Paul Verlaine (1844-1896) as a youthful poet frequented the coterie of Leconte de Lisle where his verses were favourably received. Shortly after his marriage in 1870, Verlaine met Arthur Rimbaud, and in 1872 he abandoned his wife and child and went away with the young poet to Belgium and England. After a quarrel in which Rimbaud was shot and wounded, Verlaine was imprisoned for two years. At this time he sincerely repented his rather sordid past, but after his release he soon fell back into the old ways and died of acute alcoholism. The poetry of Verlaine is outstanding because of its evocative melancholy and its delicate effects. The musical quality of the verse and the elusive sensations it conveys are instantly appealing.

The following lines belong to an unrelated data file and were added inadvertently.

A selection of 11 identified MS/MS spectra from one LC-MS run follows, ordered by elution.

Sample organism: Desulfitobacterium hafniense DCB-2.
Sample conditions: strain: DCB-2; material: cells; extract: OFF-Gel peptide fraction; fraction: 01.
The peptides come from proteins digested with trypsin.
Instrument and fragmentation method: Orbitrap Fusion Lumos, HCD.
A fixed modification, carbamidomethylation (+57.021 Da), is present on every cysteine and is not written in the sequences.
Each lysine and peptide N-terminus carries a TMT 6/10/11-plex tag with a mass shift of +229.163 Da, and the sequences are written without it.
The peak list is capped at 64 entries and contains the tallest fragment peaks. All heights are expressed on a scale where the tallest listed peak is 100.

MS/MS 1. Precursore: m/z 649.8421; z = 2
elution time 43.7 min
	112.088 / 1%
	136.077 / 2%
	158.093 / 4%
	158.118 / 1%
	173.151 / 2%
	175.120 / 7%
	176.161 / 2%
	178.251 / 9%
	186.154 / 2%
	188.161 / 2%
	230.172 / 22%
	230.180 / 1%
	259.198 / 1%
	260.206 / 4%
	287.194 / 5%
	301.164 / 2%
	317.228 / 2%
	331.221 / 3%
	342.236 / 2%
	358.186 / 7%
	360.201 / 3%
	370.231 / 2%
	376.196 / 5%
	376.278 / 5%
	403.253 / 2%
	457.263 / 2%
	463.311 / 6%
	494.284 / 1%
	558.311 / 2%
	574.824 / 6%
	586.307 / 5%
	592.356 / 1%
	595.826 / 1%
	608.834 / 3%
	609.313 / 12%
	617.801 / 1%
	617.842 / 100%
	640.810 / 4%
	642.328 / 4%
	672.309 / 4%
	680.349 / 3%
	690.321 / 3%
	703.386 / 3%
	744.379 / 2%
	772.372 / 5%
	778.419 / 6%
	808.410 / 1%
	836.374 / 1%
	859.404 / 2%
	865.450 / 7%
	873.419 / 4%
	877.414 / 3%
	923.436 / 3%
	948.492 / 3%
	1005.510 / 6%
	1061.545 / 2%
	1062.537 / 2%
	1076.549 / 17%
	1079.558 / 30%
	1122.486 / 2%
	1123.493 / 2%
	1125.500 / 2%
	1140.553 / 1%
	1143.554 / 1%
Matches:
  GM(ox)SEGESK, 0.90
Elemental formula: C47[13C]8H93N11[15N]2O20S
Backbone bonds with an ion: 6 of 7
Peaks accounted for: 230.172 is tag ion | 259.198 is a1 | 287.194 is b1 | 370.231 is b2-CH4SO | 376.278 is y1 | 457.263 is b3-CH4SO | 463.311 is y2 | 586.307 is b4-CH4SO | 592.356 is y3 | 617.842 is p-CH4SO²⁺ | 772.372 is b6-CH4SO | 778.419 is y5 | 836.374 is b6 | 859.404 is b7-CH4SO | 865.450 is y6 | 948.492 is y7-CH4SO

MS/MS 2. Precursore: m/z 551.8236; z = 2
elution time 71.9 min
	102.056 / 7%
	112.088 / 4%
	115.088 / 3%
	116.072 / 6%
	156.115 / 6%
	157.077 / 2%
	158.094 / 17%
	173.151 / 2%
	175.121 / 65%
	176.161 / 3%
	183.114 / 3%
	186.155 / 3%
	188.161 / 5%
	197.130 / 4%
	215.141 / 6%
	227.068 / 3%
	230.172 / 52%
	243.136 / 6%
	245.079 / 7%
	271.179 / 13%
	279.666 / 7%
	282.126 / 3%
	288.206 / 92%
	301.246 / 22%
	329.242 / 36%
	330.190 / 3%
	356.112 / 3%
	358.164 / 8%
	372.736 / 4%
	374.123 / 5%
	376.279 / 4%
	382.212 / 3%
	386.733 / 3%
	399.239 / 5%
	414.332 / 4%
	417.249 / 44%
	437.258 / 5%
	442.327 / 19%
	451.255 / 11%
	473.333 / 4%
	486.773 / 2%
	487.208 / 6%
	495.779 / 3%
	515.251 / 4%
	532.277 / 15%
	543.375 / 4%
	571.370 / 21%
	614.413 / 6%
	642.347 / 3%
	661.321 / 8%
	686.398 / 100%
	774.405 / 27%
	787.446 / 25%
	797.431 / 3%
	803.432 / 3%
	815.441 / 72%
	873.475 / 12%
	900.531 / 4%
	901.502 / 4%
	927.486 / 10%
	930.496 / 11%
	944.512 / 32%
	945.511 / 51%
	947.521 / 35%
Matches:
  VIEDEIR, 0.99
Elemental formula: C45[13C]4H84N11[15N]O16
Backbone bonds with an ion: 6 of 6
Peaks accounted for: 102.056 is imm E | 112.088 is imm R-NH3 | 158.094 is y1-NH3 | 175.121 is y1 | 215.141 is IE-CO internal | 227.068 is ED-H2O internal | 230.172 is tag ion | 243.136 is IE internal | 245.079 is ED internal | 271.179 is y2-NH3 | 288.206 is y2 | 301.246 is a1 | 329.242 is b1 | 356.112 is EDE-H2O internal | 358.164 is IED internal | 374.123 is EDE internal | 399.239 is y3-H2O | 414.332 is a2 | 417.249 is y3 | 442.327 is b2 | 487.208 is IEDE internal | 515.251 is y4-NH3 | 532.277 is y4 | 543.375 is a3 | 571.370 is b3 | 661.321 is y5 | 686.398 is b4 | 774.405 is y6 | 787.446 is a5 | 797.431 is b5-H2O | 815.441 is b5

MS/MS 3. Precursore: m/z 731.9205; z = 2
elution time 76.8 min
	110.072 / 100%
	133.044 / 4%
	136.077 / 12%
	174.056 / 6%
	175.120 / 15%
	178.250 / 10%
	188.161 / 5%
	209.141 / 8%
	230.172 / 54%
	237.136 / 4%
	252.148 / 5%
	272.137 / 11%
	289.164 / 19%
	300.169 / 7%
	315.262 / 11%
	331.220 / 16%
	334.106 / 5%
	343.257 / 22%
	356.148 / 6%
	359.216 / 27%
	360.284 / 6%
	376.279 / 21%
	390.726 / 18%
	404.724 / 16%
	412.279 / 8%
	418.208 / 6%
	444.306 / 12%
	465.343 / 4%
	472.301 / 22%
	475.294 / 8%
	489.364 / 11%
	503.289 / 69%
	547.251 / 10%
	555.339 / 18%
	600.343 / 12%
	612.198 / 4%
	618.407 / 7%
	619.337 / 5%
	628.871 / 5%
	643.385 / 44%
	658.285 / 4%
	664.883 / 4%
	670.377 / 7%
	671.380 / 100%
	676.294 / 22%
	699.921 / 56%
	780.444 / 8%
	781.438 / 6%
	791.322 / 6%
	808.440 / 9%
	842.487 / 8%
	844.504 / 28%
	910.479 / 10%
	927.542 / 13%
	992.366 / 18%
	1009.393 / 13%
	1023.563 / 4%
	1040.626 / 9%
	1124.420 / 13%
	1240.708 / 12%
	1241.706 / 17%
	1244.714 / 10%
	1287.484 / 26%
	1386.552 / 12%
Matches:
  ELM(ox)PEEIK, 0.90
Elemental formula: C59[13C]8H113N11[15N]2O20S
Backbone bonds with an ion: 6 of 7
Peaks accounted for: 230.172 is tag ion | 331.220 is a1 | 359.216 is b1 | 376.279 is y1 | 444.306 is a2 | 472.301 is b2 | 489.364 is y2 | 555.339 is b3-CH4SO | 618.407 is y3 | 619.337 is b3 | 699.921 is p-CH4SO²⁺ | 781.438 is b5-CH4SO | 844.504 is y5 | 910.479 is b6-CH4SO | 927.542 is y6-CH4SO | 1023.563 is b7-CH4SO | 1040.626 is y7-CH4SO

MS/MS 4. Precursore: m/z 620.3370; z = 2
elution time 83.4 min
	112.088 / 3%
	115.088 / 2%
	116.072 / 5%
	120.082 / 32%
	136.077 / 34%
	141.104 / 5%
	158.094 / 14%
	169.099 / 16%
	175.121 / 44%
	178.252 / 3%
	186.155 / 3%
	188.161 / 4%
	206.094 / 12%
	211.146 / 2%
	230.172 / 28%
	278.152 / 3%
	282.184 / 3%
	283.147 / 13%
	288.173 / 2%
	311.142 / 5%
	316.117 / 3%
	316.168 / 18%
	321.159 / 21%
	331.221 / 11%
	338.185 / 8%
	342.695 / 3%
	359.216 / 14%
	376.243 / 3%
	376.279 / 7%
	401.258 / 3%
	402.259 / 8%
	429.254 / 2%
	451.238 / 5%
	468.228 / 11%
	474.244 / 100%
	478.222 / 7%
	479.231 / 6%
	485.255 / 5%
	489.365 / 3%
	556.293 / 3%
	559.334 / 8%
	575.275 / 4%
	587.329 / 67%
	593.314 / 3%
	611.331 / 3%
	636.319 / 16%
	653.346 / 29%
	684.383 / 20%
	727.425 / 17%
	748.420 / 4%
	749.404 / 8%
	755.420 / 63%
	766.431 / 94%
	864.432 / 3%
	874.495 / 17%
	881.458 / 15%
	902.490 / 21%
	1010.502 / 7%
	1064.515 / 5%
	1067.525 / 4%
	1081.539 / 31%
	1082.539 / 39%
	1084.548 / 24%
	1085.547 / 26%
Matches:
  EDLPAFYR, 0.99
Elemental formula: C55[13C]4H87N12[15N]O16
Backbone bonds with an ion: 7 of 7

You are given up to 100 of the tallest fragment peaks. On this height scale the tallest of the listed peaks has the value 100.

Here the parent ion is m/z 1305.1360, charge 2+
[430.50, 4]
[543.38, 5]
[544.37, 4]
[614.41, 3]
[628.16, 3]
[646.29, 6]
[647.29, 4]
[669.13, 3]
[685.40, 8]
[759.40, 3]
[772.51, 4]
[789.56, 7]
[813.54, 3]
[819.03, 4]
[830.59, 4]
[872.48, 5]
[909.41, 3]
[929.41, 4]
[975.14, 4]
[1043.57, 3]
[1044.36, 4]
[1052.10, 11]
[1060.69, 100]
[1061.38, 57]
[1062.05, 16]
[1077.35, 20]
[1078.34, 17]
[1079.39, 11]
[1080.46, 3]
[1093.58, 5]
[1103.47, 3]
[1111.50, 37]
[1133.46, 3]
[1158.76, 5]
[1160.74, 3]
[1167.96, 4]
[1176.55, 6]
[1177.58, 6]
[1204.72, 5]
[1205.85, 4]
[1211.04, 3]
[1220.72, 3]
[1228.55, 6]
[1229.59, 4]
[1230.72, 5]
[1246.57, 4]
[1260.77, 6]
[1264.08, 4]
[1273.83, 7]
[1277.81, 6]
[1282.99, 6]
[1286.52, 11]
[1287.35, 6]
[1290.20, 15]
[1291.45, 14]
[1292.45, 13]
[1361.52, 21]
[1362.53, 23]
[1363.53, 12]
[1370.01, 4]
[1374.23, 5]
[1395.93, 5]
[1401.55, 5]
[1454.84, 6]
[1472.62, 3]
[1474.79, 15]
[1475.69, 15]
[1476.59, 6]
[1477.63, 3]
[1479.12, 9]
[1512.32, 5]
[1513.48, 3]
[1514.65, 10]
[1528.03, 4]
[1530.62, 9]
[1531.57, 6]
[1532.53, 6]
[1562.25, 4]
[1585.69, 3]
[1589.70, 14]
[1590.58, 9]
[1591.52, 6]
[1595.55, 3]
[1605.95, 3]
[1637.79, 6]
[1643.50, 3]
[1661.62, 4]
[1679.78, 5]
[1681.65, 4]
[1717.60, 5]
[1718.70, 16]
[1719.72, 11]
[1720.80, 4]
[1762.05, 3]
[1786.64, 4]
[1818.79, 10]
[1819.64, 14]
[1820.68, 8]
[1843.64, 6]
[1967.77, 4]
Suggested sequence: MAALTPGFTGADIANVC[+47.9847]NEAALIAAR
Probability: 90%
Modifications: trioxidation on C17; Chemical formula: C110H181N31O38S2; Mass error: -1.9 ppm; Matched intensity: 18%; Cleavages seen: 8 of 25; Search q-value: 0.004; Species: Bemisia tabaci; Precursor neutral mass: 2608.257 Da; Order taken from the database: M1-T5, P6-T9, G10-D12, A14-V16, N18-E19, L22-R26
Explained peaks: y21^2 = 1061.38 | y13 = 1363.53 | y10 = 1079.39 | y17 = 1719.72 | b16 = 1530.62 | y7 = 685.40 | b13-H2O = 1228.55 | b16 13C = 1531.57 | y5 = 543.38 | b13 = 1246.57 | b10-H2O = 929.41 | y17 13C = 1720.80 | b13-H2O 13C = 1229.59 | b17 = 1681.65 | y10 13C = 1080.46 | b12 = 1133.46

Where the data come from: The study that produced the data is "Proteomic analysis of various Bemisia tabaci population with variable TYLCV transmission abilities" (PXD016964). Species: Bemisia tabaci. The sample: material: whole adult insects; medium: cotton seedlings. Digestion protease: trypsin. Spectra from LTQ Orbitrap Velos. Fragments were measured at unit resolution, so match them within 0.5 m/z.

- "Paul Verlaine." Representative French Poetry. Ed. Victor E. Graham. 2nd edn. Toronto: University of Toronto Press, 1965. 95-100.